Armchair Reporter: Hendry on cue to deliver top snooker analysis
DEPENDING on which way you look at it, the 1990s was a period of supreme sporting excellence by a handful of amazing individuals and teams, or it was a boring, unexciting era of the same old faces lifting the same trophies time and time again.
Michael Schumacher was winning F1 titles with Teutonic efficiency, Manchester United were starting to monopolise the Premier League and Stephen Hendry was monotonously racking up World Snooker titles.
I must admit, it did colour my view of the prodigious Scotsman. Yes he was on top of his game, a supreme talent, but couldn't he just let somebody else have a go (especially poor Jimmy White, who has had to resort to sticking a vacuum cleaner attachment on top of his dome as he enjoys the 'bants' with Colin Murray on Eurosport)? Even his predecessor in dominating the world scene Steve Davis had an endearing self-deprecating quality to him.
But, watching Hendry on BBC's coverage of the World Snooker Championship, I've come to appreciate his lofty standards. The great thing about Hendry analysing snooker is that he is not going to fall into the trap of being in awe of anyone. His seven world titles in the modern era is unrivalled, so he can speak with unchallenged authority. He certainly wasn't having any truck with Denis Taylor's meandering musings about how players didn't used to nip out to the loo during grueling Crucible sessions when on commentary duty with the Coalisland finger wagger.
"I think Terry Griffiths was the first to do it," wondered Denis. Hendry's prolonged silence highlighted his apathy – or maybe he'd gone out to spend a penny.
But it was during Saturday's epic semi-final between Mark Selby and Ding Junhui when the gulf in class was apparent between pundits. Hendry and Davis – boasting 13 world titles between them – held court with the unflappable Hazel Irvine while Taylor and John Virgo were on commentary duty.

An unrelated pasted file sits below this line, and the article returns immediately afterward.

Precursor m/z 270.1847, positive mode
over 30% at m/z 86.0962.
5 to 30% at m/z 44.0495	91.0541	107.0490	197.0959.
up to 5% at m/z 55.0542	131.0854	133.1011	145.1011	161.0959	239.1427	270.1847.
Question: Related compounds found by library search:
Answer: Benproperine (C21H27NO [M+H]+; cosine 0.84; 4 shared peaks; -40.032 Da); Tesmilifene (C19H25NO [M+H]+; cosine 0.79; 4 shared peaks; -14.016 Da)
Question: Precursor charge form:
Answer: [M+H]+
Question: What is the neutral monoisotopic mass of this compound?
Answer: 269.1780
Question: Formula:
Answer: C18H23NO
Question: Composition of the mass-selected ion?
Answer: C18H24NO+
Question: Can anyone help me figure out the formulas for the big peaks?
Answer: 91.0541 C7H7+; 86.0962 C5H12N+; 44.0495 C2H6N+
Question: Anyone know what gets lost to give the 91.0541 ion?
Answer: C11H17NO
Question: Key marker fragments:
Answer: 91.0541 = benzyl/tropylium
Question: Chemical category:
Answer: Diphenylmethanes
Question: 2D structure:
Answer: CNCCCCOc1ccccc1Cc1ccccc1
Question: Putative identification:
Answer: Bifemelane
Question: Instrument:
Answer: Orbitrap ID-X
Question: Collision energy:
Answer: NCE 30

Denis did his best to pass off the stats he was quite clearly being fed as figures he was just plucking from memory.
"Mark has a 59 per cent long pot success rate," said Denis "which I think is around about what he had last year when he won the world title." Oh for the days when the only 'stat' you go watching snooker was the shaky monochrome scoreboard at the bottom of the screen.
Selby was turning the screw early in the session, Hendry observed – something he had done to countless opponents down the years. But as Ding fought back, Hazel wondered if the crowd would get behind the underdog, not something Hendry or Davis would be best placed to identify. Would they start to get on Selby's back though, she thought.
Hendry wasn't convinced: "He's not had the boos, he's not at our level."
The commentary hierarchy seems to be determined by world titles, so Denis's sole success in 1985 (remember that?) puts him just ahead of the Virgo. The former UK champion and Big Break co-host has resorted to lapsing into cliché at every available opportunity and will probably end up in some care home in about 20 years time, rocking back and fourth, blurting out "where's the cue ball going?" over and over again.